Save to Spend
Think about things you want in the next few months, the next year, and beyond. Do you want to buy a laptop or a car? Or are you planning to travel, go to school, or rent an apartment?
The first step is to put your goals in writing. Then it’s time to create a spending plan to give yourself enough money to meet your everyday expenses, while helping you save for both your short – and – long term goals.
Five Steps to Smart Saving and Spending
- Get a true picture of how you spend your money. To help find where your money goes, save all your receipts or carry a notepad with you to jot down all purchase for at least two weeks. Then group your expenses into categories, such as entertainment, transportation, food, and gifts. Figure out how much you’re spending each week, month, and year.
- Make a list of your income. Write down what you earn from allowances, jobs, and gifts as soon as you get it. Calculate what you make each week, month, and year.
- Evaluate your situation. Do your income and expenses even out? Are you spending more than you’re making? Or do you have money to spare?
- Create a spending plan. Figure out how much you need to save each month to reach your goals. Then decide how you’ll come up with this money. When making your plan, it’s better to figure you’ll spend a little more and make a little less than you think. Look for some easy ways to save, like brown bagging it for lunch or cutting back on entertainment or clothing. Remember, even saving $1 a day will give you $365 a year to put toward your goals.
- Put your plan into action. For one month, try to make your actual spending match your plan. Do you have enough money to save for your goals? If not, make some adjustments and repeat this step. You can decide to work more, spend less, or set a more realistic target date. Once you reach a goal review your plan and tailor it to fit your next savings goal.
Understanding the Terms
Now that you’ve put your spending plan into act ion, you’re ready to start saving. Your saving will give you the power to get what you want. The big advantage of a savings account is that your money is working for you by earning interest, or dividends, which in a credit union is essentially the same thing. Interest is the amount of money you earn on your account balance.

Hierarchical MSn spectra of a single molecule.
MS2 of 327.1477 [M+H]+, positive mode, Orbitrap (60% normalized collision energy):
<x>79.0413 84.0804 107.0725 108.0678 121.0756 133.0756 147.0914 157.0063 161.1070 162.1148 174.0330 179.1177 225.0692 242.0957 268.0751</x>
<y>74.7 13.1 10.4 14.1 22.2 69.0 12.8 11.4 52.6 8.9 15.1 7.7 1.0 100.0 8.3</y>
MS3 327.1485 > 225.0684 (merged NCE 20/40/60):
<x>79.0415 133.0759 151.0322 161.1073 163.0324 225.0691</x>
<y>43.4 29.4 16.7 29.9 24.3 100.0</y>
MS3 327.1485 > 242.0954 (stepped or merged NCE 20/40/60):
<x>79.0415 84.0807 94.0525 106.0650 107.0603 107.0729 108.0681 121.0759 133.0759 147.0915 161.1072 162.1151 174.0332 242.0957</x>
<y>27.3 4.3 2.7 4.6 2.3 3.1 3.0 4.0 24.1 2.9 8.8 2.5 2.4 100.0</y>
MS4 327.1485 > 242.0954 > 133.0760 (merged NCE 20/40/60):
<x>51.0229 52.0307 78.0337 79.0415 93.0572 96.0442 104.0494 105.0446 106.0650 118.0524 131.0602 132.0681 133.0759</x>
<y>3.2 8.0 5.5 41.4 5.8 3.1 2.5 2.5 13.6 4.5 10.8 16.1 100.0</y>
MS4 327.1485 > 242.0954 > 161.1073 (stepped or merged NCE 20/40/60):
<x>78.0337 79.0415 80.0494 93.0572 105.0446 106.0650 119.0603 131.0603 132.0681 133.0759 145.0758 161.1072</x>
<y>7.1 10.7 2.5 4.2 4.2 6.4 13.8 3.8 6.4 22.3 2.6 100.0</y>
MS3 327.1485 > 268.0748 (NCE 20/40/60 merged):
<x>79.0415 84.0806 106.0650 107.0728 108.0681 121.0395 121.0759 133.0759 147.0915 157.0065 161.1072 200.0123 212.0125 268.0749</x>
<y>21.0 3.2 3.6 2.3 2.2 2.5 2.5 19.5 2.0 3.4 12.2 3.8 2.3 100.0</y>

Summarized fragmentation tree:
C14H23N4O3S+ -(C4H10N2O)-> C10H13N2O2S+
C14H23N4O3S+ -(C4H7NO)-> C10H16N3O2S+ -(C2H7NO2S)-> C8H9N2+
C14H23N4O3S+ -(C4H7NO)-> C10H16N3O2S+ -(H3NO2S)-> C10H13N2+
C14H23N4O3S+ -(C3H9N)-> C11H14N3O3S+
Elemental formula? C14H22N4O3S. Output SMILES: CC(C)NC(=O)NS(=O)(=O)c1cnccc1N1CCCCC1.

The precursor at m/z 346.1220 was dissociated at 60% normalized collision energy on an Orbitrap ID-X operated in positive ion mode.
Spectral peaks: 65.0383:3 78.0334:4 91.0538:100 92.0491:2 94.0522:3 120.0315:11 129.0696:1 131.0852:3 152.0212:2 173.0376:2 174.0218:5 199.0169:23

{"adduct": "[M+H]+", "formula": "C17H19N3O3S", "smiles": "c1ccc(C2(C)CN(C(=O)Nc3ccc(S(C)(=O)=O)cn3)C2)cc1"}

- Compounding: Your initial deposit earns interest that is added to your account balance. Interest is then earned on that new balance. Interest may be compounded daily, monthly, quarterly, semiannually, or annually.
- Annual Percentage Yield: APY represents the total amount of interest you receive if you leave a certain amount of money in an account for a full year or for the term of the account for a share certificate. The APY factors in the effects of compounding – the more often the account pays interest, the more money you’ll make. Besides the APY, financial institutions must give you information about minimum balance requirements, fees, and penalties for early withdrawals of certificates.
Where to Keep Your Savings
- Savings accounts keep your money safe and readily available. The most common type is a statement account that reports transactions to you monthly or quarterly. Credit union share savings accounts are insured by the federal government and private deposit insurance, pay interest (called dividends) that is comparable to, or better than, the interest paid on savings accounts elsewhere.
- Money market accounts, available at credit unions, are another type of insured savings account. There’s no requirement for how long you have to keep your money on deposit, and they generally pay higher interest than regular savings accounts since they typically require a minimum balance of $1,000 or more.
- Certificates (called share certificates at credit unions or certificates of deposit) generally pay higher interest rates tan savings or money market accounts in exchange for an agreement to leave your money on deposit for a specific length of time. Certificate terms generally range from several months to five years – the longer the term, the higher the interest rate. If you withdraw your money before the term is up, you’ll have to pay an interest penalty. Certificates, which are insured, typically require minimum deposits ranging from $500 - $5,000.
Strategies for Success
- Discuss your spending plan with family members, friends, or the people at the credit union. They might notice things you’ve missed or be able to offer some creative ideas based on their experiences.
- Review what you charge for your work. If you’ve been working for the same hourly rate for more than a year, consider asking for a raise or getting a different job. Be fair, but don’t sell yourself short.
- Break down your expenses into as much detail as possible. For example, look in your closet and make a list of what you’ll need for each season and what each item will probably cost.
- Slow down your spending. Leave extra cash at home, don’t buy on impulse, and don’t borrow from friends or get advances on your paycheck.